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Queen Elizabeth I

Oil painting on panel, artist unknown - about 1575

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Queen Elizabeth I, portrait by an unknown artist, about 1575

This portrait of Queen Elizabeth I is now believed to have been commissioned by Elizabeth’s favourite, Robert Dudley, Earl of Leicester in 1575. It is an oil painting on wooden boards by an unknown artist. It can be dated on stylistic grounds to about 1575-80. Portraits such as this one would have been produced in studios using designs approved and disseminated by royal authority.

Dudley commissioned two portraits of the Queen and two portraits of himself in 1575 for the Kenilworth Castle Festivities. One of the Queen and one of himself were commissioned from the Italian artist Federico Zuccaro. No artist is named for the other two paintings but the clothes that Dudley wears in his portrait are described. The inventory description matches the clothes that Dudley wears in a portrait by an unknown artist now in the National Portrait Gallery. Similarities between the style, size and pose of the National Portrait Gallery portrait of Dudley and the Reading Elizabeth I are remarkable and lead to the suggestion that these were a complimentary pair of paintings made for the Kenilworth festivities.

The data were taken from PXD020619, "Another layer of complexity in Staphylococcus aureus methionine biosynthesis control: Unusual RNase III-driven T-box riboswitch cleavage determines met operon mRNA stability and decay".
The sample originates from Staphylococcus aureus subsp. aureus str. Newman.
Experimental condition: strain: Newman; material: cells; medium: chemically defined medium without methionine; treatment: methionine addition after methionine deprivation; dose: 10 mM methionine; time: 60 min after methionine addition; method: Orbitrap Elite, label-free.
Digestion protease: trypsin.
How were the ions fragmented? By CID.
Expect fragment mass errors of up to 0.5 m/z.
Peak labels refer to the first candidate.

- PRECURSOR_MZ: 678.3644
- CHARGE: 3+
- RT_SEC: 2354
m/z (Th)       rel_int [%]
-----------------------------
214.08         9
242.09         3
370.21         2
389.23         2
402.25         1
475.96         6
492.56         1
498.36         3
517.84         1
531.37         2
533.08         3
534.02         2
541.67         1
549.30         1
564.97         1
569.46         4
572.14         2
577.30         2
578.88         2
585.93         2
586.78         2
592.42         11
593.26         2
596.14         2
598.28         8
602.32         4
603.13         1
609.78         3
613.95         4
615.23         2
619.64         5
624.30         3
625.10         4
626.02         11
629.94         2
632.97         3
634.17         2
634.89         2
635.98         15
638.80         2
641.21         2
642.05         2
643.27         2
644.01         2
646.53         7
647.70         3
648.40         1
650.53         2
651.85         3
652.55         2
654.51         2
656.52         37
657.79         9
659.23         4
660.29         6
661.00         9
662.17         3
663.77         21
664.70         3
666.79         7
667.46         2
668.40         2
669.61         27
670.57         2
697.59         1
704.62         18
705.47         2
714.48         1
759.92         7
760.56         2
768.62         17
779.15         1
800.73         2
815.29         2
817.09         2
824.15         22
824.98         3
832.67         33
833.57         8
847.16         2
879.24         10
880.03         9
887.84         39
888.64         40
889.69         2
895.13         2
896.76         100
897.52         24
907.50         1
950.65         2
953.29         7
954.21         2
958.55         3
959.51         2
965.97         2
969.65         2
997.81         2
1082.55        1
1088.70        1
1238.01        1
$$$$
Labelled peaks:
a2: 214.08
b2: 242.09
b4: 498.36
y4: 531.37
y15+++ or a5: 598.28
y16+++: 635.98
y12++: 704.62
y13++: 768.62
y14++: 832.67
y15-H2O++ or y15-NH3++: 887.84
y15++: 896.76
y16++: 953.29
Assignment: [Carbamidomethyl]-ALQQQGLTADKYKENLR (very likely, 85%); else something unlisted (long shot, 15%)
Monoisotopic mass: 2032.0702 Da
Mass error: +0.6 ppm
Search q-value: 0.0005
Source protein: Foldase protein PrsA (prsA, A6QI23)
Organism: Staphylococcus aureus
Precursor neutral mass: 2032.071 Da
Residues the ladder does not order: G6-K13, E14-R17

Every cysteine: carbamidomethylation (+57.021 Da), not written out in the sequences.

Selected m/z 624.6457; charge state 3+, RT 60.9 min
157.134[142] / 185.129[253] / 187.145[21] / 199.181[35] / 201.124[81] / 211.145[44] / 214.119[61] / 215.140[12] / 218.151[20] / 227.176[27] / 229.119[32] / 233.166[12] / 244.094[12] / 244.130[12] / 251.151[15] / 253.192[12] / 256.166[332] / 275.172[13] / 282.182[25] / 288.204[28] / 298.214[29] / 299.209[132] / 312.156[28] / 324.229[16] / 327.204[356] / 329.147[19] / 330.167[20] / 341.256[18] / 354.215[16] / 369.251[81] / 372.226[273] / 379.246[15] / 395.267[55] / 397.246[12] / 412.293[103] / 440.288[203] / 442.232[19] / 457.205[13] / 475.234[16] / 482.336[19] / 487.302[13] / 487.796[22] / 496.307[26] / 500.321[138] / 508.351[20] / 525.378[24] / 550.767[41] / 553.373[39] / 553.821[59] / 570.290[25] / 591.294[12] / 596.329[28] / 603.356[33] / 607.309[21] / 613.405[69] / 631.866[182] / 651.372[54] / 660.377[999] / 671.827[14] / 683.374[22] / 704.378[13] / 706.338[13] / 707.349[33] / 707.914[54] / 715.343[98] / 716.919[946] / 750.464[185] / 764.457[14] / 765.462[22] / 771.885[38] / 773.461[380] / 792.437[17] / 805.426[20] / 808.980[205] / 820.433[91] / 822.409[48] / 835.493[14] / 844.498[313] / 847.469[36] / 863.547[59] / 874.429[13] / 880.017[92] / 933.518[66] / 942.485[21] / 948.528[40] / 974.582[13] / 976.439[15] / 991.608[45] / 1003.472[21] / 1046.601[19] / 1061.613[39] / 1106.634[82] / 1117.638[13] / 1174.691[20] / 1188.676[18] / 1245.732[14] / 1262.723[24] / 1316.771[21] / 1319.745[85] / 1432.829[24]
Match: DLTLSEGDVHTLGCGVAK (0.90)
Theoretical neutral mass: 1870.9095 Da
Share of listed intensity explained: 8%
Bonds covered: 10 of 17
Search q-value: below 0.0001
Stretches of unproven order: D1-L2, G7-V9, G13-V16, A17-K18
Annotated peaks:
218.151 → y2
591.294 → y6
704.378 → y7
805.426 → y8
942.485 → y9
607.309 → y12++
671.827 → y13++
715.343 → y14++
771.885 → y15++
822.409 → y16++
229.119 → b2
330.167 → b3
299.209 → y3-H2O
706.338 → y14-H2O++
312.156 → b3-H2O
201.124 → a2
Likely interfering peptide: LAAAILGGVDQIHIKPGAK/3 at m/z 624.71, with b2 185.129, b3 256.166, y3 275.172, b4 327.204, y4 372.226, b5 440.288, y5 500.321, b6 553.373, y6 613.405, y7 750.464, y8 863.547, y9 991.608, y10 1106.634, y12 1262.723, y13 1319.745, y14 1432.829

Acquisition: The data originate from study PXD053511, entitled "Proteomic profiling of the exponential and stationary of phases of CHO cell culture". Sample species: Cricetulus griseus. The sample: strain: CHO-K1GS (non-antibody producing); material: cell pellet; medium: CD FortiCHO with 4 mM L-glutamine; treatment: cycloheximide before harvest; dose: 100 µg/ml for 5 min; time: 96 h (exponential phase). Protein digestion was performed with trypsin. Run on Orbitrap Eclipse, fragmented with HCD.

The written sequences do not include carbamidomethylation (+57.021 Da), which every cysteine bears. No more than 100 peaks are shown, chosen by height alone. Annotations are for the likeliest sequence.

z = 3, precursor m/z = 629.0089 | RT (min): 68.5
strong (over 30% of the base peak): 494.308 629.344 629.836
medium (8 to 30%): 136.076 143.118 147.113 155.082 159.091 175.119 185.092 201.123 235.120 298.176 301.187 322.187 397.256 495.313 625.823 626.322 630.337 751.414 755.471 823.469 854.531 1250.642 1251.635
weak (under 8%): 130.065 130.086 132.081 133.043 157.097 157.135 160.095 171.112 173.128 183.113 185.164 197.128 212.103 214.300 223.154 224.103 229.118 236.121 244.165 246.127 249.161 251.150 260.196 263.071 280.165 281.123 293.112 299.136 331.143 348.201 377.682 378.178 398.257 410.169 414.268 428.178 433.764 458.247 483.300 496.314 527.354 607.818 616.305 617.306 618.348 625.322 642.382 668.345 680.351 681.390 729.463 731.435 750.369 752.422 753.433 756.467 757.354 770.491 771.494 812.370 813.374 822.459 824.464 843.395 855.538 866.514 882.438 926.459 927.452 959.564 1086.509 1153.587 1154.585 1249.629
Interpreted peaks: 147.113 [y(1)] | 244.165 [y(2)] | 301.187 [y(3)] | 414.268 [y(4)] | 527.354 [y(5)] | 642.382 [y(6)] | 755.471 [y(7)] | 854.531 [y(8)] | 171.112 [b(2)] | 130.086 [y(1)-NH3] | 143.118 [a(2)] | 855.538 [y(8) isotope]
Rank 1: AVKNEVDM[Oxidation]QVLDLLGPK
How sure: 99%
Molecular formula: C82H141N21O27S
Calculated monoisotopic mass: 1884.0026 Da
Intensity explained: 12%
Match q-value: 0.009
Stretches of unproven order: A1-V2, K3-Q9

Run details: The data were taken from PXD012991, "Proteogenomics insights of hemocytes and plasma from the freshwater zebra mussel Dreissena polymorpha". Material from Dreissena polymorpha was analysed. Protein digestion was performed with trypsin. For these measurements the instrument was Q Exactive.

This portrait has long been in the possession of the Borough of Reading. Queen Elizabeth I was a great patron to the town, especially through the charter of 1560, which greatly extended its powers of self- government. Elizabeth I visited Reading on several occasions and stayed with her Privy Councillor, Francis Knollys, either in the royal apartments he leased from her in the former grounds of Reading Abbey or at his property at Caversham Park. It is possible that the painting came from one of these locations.

Museum object number REDMG : 1980.168.1

width 980 mm, height 1330 mm

See related topic: Early portraits: highlights

See related topic: Story of Reading Gallery